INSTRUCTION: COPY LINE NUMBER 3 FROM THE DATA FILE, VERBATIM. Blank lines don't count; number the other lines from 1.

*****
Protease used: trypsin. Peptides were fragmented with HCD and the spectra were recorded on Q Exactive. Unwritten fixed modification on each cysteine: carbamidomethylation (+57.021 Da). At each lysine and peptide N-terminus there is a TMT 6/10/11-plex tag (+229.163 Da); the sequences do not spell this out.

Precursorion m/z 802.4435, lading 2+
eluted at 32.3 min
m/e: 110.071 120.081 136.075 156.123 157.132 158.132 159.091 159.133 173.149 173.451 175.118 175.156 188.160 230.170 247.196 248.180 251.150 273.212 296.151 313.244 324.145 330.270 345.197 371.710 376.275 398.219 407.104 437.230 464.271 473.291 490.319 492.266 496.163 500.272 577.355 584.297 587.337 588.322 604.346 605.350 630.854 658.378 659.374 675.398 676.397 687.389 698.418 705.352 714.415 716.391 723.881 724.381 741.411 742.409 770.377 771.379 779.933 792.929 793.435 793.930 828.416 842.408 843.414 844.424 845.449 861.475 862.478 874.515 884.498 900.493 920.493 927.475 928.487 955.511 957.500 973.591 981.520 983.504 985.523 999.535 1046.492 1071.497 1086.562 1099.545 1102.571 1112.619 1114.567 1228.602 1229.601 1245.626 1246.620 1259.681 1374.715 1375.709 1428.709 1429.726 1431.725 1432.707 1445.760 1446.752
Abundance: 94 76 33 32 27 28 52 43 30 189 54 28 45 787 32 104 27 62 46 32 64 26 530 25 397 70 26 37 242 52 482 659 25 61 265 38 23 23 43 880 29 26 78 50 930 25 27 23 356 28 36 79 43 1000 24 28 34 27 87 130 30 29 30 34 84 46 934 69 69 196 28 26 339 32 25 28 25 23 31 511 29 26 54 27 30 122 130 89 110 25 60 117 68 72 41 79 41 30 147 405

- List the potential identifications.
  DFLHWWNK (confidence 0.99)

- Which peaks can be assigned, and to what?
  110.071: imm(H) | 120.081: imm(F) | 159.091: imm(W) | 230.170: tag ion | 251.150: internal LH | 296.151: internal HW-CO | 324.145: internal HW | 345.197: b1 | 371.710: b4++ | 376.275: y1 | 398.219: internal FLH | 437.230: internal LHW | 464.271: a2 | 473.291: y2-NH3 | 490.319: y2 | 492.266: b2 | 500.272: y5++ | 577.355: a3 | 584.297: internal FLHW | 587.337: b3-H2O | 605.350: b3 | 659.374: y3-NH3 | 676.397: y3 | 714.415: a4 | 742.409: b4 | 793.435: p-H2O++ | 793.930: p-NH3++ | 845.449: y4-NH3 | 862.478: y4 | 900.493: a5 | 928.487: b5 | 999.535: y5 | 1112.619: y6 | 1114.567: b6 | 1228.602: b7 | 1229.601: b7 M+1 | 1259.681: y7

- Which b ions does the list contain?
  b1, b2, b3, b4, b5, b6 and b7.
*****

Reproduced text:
eluted at 32.3 min